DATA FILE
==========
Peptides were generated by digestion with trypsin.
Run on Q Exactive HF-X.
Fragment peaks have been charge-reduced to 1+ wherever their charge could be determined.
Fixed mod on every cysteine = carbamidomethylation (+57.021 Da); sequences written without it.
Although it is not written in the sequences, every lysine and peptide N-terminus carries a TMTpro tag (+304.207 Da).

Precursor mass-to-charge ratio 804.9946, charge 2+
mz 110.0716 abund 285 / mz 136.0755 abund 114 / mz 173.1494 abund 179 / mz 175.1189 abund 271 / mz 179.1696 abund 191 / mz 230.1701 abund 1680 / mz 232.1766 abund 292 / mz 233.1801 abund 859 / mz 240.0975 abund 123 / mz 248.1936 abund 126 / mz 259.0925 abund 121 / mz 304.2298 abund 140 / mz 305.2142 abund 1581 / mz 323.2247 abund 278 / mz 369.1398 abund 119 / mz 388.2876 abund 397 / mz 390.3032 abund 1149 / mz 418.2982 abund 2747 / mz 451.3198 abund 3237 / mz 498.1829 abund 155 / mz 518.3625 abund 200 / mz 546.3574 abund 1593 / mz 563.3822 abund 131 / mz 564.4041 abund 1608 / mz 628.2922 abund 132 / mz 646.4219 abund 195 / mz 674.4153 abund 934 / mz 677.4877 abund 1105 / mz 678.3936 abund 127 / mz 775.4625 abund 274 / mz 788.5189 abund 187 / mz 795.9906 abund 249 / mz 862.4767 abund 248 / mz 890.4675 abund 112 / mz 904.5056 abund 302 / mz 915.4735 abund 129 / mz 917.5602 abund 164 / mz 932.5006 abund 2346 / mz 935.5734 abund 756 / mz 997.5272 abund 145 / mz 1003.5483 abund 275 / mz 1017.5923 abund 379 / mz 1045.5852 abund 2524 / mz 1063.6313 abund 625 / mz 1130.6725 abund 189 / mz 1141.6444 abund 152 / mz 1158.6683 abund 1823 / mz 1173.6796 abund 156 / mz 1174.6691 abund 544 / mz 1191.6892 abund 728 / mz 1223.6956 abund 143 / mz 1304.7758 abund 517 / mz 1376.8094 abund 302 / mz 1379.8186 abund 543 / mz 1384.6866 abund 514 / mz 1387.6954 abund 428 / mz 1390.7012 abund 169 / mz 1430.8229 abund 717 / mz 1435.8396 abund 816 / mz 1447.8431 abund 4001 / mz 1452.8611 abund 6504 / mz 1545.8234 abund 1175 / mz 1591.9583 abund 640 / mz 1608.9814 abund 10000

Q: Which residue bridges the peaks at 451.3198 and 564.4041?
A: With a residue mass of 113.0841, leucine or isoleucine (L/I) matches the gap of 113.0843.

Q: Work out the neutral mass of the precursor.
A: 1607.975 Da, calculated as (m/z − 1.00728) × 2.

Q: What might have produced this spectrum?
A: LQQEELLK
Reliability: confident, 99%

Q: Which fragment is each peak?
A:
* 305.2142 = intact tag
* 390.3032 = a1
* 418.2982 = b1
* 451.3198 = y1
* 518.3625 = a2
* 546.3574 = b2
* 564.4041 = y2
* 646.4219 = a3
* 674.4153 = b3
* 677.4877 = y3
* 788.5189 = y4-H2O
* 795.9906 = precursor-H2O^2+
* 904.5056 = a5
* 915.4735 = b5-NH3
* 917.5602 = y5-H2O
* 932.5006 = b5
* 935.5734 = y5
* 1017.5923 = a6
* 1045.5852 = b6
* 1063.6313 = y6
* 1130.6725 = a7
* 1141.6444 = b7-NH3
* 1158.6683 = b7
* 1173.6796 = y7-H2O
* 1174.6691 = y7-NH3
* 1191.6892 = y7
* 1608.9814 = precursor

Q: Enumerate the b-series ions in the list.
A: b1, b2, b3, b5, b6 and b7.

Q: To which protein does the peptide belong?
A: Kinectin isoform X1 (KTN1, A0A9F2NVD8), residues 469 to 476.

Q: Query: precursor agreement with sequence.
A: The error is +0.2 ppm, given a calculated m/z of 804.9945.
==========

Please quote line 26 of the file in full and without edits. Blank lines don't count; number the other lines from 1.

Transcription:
* 677.4877 = y3